The village would like this project to provide additional recreation for residents. Any solution which diminishes the current aesthetics is clearly unacceptable.  The project must also be culturally appropriate, fitting well into the existing village. 

            Equity

Any work in this setting will need to be done with the input of residents.  Another consideration is handicap accessibility.  These sites are currently undeveloped so accessibility is currently non-existent. 

Project Options

Project options and available budget will be determined by the Village Council

Decision

The village park project designs will be left to the Village. The designs required for these projects are not sufficient for the intentions of this course.

 


 

5.5.3 Land West of Cemetery

Background

The village currently owns a parcel of land west of the cemetery in the north-west corner of Augusta. This land is to be used for expansion of the cemetery, but at the current mortality rate the present cemetery will be sufficient for 100’s of years to come. The people of the village would like to put a trail continuing along the path of Jefferson St. which would allow people in the north-west quadrant of the village easy access to the school west of the village. 

Problem

There is no pathway between the residential neighborhood and the school (and the associated local recreation).

Objectives

Build a path which allows access to school.

Criteria

Any design seeking to meet this objective must follow the following criteria. These follow the pattern for design criteria set earlier in this document and are outlined to be specific to this problem.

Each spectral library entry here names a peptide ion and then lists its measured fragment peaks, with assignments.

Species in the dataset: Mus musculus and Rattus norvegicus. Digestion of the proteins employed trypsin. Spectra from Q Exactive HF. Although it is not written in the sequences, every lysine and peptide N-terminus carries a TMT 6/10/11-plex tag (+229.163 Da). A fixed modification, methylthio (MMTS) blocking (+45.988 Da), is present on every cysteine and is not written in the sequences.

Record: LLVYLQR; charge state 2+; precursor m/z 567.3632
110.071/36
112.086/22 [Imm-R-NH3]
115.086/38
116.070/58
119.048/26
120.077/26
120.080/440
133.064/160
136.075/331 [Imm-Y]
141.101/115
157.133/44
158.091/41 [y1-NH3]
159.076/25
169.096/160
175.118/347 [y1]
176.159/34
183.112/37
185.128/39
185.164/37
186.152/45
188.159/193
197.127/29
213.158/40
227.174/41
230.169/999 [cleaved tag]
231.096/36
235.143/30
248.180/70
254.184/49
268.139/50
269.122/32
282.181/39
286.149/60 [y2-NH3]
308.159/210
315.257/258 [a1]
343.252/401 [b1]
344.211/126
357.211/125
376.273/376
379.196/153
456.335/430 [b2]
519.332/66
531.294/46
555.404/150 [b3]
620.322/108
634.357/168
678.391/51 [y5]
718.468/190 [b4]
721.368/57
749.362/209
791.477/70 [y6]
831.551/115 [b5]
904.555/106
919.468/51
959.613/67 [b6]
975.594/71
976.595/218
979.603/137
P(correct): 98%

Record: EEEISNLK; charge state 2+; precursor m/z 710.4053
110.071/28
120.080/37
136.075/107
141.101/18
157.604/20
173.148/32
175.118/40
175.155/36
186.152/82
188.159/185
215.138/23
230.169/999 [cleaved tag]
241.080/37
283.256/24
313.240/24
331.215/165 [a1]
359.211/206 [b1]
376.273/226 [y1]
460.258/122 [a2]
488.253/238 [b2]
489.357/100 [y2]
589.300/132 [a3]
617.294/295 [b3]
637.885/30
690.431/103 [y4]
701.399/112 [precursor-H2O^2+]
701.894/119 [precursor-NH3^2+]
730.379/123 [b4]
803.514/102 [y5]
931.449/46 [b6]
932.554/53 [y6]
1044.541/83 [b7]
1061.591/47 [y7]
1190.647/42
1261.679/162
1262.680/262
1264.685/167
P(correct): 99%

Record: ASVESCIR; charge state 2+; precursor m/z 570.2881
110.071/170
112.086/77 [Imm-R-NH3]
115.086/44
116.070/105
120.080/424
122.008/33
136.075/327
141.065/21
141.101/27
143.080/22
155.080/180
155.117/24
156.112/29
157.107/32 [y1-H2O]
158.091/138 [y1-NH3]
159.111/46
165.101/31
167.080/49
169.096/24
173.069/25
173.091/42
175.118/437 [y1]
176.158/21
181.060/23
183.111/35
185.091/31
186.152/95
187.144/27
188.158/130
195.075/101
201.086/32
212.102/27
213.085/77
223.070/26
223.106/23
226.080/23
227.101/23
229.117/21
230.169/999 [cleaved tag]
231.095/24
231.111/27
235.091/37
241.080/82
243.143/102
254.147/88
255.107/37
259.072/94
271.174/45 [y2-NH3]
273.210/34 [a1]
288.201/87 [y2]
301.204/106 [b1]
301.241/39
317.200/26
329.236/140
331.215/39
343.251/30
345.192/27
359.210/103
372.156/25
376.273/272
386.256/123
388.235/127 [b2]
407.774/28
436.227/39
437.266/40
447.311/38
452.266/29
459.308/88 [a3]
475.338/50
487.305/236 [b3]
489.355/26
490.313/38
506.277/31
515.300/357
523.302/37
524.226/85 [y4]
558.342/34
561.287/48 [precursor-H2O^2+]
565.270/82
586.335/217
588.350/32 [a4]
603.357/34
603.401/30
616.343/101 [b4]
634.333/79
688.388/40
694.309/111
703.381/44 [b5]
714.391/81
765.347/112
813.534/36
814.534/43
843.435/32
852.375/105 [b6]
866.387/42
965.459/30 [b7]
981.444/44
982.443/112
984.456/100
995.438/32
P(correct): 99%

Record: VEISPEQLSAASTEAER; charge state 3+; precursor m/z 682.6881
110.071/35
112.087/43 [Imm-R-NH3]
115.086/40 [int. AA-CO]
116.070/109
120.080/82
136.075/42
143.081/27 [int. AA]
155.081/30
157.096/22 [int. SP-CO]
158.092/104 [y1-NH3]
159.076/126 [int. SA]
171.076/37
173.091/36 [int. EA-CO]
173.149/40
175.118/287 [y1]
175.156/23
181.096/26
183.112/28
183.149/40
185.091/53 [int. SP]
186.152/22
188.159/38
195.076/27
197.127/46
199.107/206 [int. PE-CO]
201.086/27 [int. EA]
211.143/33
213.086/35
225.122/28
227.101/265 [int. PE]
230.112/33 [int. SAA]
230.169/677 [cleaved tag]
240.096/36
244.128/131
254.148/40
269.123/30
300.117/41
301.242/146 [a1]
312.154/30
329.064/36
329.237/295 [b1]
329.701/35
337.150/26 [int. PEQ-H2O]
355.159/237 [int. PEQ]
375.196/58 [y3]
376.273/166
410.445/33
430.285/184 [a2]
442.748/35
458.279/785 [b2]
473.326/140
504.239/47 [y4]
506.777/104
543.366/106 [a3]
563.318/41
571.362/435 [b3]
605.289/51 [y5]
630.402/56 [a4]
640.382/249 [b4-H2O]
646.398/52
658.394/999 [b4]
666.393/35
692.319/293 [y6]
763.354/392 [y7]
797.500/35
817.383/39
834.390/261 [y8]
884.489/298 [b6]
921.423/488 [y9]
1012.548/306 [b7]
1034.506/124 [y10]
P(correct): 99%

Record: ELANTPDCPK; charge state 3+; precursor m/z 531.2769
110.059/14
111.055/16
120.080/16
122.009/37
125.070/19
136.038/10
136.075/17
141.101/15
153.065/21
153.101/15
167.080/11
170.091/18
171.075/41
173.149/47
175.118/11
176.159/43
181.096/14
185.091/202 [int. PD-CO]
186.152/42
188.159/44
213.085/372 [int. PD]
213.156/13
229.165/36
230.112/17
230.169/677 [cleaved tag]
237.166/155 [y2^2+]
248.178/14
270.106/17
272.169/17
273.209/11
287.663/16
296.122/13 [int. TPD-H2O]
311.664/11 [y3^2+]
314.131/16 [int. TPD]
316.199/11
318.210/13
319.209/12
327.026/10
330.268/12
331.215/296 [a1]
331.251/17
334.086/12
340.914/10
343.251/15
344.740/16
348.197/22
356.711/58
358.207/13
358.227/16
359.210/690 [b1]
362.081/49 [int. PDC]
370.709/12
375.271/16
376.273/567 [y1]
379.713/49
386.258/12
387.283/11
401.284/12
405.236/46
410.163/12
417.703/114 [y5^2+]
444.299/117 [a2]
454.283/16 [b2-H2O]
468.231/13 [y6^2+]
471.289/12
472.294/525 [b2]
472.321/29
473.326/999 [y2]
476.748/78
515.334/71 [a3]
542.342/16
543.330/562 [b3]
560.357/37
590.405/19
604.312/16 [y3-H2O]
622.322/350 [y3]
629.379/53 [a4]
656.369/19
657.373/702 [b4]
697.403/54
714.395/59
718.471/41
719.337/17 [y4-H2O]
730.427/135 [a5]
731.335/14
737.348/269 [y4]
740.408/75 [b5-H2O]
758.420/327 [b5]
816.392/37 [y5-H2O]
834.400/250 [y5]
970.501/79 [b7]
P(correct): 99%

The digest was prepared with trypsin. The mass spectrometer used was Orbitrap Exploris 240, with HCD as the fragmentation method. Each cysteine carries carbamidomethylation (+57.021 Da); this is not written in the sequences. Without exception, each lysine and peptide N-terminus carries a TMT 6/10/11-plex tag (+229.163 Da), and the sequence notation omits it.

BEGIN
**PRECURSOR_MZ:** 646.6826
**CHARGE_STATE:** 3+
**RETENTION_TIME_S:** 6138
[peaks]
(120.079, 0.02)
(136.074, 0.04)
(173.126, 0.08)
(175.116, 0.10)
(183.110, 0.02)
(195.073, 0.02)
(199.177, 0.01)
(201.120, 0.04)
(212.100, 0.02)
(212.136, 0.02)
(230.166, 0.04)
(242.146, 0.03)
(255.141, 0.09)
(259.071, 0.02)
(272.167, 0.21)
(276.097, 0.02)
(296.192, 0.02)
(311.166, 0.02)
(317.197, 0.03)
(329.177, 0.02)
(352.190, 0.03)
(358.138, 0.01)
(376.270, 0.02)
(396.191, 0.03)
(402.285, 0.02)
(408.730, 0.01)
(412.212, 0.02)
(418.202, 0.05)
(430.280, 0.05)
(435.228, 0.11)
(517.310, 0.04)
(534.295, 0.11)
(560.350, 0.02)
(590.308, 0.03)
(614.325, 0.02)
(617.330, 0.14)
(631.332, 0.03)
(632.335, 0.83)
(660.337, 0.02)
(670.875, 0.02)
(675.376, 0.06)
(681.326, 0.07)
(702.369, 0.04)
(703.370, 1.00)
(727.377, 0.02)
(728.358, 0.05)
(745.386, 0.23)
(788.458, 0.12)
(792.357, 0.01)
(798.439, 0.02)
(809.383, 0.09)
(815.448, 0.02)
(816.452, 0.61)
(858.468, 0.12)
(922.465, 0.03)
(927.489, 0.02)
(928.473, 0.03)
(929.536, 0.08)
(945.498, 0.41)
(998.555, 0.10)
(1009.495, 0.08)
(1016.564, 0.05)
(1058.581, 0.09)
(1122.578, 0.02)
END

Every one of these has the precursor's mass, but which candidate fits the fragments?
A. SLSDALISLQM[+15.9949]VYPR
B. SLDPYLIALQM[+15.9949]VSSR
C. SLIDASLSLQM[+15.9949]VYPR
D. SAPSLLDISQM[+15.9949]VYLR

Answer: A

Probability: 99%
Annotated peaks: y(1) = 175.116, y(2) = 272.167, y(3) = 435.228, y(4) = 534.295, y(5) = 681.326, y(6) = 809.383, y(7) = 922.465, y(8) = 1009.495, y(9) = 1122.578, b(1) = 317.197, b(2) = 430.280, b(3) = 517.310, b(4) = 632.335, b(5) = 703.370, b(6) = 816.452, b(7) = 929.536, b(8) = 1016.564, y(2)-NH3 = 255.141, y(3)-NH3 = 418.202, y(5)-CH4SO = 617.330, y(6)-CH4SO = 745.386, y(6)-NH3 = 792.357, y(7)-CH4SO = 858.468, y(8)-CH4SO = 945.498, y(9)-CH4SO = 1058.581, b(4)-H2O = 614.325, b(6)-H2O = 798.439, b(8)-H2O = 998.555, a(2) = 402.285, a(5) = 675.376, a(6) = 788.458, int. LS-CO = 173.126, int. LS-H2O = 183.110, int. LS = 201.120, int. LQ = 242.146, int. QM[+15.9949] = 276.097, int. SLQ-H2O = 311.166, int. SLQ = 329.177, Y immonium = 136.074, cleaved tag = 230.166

Safety

The path should be well marked and well lit.

Equity

The path must be accessible to all who want to use it.  If federal funds are used, the pathway must be American Disability Act (ADA) compliant.  This would regulate the slope and material of the pathway.

 

Project Options

            Retaining Walls

In order to be ADA compliant, the path over the hill must be of a certain slope.  One option would be to cut a path through a section of the hill and put retaining walls on either side to stop erosion.  There would be a cost for excavation and materials such as concrete block. These will be evaluated in the design stage in spring of 2008.

Switchback

A retaining wall would only be required on one side if a switchback was used. This would, however, increase the overall length of the trail.

Do Nothing

While it would be quite convenient to have paths here, it may not be economically feasible.

Decisions

More information will be needed in order to make a final decision on the layout of the proposed path. This will be gathered early 2008 and we will design accordingly.

5.5.4 Regional Trails

Background